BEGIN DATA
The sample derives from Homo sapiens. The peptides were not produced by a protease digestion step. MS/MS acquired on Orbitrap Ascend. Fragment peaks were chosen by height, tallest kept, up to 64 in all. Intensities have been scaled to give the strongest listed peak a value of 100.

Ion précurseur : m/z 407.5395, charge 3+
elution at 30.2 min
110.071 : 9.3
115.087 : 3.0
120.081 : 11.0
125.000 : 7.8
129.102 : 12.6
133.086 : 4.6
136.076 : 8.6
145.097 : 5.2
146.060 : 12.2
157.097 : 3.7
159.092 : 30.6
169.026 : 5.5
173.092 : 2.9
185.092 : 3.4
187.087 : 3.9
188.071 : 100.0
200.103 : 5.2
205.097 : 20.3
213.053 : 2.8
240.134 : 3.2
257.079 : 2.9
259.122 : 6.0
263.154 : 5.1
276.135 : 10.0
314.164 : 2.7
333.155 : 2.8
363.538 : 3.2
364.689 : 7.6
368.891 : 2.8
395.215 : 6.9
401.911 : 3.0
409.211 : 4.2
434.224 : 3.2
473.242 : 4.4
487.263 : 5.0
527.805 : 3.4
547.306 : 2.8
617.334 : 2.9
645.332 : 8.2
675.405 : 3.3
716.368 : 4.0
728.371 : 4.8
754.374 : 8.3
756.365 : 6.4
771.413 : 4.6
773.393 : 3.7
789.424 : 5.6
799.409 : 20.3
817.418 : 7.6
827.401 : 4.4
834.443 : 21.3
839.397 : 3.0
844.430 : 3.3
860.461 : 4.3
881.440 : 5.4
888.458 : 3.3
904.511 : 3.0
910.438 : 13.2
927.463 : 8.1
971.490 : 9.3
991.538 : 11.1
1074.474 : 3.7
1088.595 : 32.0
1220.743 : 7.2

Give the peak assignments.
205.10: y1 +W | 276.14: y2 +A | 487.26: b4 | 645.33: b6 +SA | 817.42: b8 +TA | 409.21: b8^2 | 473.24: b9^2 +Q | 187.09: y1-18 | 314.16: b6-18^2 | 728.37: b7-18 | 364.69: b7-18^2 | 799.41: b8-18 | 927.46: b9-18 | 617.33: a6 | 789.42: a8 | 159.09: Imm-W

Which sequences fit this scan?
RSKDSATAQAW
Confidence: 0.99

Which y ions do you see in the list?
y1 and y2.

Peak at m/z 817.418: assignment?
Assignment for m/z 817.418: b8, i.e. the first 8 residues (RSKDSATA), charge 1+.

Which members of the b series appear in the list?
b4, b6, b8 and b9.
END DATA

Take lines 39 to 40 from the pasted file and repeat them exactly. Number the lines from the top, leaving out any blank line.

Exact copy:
527.805 : 3.4
547.306 : 2.8